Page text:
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Notes on book notes

Three years and 36 books later, here is the process for taking book notes that I ended up with, and why.

Let’s explain the process of taking book notes before looking at the why.

The process

Step one: buy a book, or even better, pick up one from your towering unread book pile.

As you read, take notes in an old-fashioned notebook. Pen and paper.

Once you finish the book, leave it aside for a few weeks.

Next, prune the handwritten notes while moving them to electronic form. Leave it aside for a few weeks.

Last, summarize the notes into key learning and publish in your blog.

The benefits

1. More focus, more learning

Taking notes by hand has two benefits:

  1. Handwriting notes forces me to focus on what I am reading, improving my understanding and retention of the material.
  2. As writing the notes is laborious, I tend to write fewer notes, which means trying to understand the key points, which in turn means learning more.
    • This is in contrast with highlighting text in an ebook.

Retain more due to repetition

Repetition. I “read” a book at least four times:

  1. The actual reading.
  2. Writing the notes to the notebook.
  3. Reading the notes and writing them back notes to electronic form.
  4. Summarizing the electronic forms.

As several weeks have passed, for both steps 3 and 4 I have to go back to the book to understand what some notes mean.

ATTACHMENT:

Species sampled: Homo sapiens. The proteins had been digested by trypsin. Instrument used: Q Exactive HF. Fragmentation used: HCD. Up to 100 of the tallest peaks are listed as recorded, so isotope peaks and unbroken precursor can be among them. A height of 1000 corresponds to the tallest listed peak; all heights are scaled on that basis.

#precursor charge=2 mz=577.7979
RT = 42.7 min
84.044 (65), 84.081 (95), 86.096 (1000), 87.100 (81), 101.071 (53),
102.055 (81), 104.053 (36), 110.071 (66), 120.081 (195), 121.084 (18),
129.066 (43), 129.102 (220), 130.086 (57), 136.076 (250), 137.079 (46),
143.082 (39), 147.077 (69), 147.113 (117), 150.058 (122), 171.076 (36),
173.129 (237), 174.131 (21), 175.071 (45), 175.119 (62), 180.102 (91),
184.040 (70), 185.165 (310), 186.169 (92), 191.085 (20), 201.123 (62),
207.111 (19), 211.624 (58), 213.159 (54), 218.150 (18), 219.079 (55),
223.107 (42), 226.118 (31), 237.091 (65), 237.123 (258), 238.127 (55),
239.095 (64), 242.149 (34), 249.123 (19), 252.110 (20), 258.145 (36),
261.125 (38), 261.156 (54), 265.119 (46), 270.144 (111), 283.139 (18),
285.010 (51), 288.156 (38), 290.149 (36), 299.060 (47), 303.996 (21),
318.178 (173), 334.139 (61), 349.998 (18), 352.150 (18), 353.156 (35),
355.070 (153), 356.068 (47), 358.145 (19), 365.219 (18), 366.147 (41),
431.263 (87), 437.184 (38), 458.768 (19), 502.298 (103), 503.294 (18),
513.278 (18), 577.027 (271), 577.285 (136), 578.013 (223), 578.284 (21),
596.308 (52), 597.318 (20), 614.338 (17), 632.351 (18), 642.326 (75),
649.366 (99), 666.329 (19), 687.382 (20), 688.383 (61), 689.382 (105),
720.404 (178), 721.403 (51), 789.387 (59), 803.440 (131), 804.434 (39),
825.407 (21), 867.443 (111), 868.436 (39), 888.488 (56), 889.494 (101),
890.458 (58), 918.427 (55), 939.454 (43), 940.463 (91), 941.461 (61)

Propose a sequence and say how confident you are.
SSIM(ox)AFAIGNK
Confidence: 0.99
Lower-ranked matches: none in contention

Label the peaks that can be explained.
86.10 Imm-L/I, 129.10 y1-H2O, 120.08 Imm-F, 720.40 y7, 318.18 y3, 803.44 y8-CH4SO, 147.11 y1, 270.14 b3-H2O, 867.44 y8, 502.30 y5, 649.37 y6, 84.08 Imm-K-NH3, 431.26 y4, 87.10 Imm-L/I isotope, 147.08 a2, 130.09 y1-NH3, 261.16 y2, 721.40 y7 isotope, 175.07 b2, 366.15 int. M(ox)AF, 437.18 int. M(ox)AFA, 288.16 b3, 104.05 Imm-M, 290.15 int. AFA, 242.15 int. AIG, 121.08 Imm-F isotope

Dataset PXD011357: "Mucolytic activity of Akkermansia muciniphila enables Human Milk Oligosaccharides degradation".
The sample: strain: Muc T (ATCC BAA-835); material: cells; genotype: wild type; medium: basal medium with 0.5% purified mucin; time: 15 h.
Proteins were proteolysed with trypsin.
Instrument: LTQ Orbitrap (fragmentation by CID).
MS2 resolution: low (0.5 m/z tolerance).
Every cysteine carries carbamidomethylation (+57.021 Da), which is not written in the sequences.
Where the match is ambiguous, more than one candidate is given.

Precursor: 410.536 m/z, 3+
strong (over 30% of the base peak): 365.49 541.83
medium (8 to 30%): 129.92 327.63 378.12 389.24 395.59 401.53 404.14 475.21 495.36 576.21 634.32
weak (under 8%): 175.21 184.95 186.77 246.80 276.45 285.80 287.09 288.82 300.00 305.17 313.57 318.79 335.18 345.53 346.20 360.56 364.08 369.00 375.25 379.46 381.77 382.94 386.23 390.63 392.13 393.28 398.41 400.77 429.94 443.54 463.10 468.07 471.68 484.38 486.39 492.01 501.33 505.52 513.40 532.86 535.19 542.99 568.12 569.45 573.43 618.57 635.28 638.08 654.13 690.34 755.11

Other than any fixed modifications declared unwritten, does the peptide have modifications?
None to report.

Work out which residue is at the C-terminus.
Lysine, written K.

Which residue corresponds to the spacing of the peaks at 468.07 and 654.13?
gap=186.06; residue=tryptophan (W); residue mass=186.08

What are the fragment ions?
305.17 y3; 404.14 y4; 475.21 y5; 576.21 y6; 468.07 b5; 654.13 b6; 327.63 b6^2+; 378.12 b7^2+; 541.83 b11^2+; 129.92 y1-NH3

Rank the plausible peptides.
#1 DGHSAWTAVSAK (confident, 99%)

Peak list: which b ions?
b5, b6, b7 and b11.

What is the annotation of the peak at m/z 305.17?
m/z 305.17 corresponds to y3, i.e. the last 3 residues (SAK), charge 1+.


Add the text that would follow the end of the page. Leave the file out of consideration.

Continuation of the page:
Step 3 will be especially effective if your handwriting is as crappy as mine:

Book notes

This will require you to go back to the book to figure out what you wrote and why it was important.

No book left behind

If you have abandoned a book for a few weeks, it can be a struggle to pick up where you left off.

With notes in hand, however, you can quickly refresh your memory and get back into the flow of the book.

I have found that my abandon rate has dropped significantly since I started taking notes.

my abandon rate of ebooks is significantly higher than paper books, hence I avoid ebooks as much as possible.

Fast refresh, future reminder

Key learnings take two minutes to read, and the full notes five. This means that it is effortless to re-read them from time to time, reinforcing your memory.

And, obviously, being in electronic form makes them searchable.

Doing two things at once

In Becoming a Technical Leader, Weinberg recommends trying to do two things at once, but not in the sense of multitasking but in the sense of killing two birds with one stone.

In my case, taking notes means that I am both reading a book, having a quick reference for my future self, and at the same time generating content for my blog.


Absolutely none.

Oooooookkk, maybe all this process takes significantly more time, but I wish I had started with my very first book:

All books


Some geekery about what do I use:

  1. Oxford Notepad:
    • A5 is THE right size.
    • Spiral because:
      1. holds the pen.
      2. It can be folded entirely over.
    • 80gms: no ink in the other side
  2. Pilot V5: writes in every position/surface, but I find it dirty.
    • Happy to learn about alternatives.
  3. Neck light: a surprisingly useful present.

And the most important of all, a bookmark for each book handcrafted by my lovely daughter:

book mark

They will become a very good reason to revisit all the books … and it keeps her busy for at least one hour each .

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Tagged in : book notes